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12. Peer victimization and dysfunctional reward processing: ERP and behavioral responses to social and monetary rewards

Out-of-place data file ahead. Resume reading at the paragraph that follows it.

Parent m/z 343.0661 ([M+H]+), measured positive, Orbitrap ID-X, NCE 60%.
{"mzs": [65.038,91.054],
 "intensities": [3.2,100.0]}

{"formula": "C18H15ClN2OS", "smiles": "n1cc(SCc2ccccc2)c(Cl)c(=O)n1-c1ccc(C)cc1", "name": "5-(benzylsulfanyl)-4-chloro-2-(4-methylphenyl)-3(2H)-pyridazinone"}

Peer victimization (or bullying) is a known risk factor for depression, especially among youth. However the mechanisms connecting victimization experience to depression symptoms remain unknown. Aberrant responsiveness to social rewards may be a key deficit connecting socially stressful experiences with later depression. We therefore sought to determine whether experiences with social stress would predict response to social rewards over monetary rewards. Neural responses to monetary and social rewards were measured using event-related potentials (ERPs) to peer acceptance and rejection feedback (Island Getaway task) and to monetary reward and loss feedback (Doors task) in an adolescent sample followed longitudinally since preschool. In the Island Getaway task, participants voted whether to “keep” or “kick out” each co-player, providing an index of prosocial behavior, and then received feedback about how each player voted for the participant. Analyses tested whether early and recent peer victimization (measured using the Health and Behavior Questionnaire) predicted response to rewards (peer acceptance or monetary gains), residualized for responses to losses (peer rejection or monetary losses). Findings indicated that both experiencing greater early and recent peer victimization were significantly associated with participants casting fewer votes to accept other adolescents (“Keep” votes) and that early and recent peer victimization were significantly more associated with neural response to social than monetary rewards. These findings show that early victimization is associated with later reduced response to peer acceptance, and with later tendency to reject peers. Findings suggest specificity to reward processing of different types, thus future research should take a more nuanced approach to paradigms that test reward response.